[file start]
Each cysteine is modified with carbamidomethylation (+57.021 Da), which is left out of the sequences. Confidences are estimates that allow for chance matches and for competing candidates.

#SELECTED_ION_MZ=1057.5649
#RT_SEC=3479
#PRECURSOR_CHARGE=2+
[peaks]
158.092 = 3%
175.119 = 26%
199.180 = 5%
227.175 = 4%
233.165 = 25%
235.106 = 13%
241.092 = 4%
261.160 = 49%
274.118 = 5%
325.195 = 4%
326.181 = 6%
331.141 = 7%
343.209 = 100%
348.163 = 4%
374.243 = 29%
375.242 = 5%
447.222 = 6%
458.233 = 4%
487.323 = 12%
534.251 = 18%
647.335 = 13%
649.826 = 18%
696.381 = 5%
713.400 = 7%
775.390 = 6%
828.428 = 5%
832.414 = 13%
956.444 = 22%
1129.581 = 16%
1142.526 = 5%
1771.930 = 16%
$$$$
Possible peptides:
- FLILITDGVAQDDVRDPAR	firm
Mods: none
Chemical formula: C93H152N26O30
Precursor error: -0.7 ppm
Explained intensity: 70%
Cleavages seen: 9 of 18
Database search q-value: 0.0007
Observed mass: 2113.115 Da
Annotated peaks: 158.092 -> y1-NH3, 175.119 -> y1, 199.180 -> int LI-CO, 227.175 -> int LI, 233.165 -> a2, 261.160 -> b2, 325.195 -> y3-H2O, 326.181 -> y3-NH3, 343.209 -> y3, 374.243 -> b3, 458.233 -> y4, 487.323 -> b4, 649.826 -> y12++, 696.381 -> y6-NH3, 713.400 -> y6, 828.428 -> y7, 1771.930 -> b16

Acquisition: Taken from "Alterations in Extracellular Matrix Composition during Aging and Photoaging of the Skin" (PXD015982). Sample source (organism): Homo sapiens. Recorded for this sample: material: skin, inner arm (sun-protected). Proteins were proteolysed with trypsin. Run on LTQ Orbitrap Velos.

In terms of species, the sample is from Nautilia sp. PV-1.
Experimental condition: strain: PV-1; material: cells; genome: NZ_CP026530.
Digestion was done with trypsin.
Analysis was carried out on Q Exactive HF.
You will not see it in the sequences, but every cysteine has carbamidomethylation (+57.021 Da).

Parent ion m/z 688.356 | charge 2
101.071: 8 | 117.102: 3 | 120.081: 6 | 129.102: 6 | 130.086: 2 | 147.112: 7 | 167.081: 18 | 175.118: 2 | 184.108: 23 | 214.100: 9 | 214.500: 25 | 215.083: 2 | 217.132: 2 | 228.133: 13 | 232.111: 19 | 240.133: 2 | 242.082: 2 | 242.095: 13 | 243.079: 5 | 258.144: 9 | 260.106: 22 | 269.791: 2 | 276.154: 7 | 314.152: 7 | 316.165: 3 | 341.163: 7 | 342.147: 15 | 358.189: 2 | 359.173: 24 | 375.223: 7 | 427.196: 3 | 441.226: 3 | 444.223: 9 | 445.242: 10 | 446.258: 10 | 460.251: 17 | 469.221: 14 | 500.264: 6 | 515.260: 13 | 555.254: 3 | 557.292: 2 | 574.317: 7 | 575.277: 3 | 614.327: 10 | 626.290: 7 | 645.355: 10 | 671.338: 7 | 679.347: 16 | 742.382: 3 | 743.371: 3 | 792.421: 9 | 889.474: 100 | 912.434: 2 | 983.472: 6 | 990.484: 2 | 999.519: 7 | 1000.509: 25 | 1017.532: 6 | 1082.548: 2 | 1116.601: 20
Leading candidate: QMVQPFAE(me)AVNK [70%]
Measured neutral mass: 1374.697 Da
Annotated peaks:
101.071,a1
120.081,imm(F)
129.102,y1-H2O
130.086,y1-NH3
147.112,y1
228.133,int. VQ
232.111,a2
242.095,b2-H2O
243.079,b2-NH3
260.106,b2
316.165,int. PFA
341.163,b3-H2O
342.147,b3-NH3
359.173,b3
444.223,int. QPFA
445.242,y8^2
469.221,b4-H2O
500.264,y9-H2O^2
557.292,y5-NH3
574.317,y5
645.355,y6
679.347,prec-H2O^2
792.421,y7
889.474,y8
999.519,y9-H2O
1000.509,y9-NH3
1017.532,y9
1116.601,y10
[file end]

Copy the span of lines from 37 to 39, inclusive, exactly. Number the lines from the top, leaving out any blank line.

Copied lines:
$$$$
Possible peptides:
- FLILITDGVAQDDVRDPAR	firm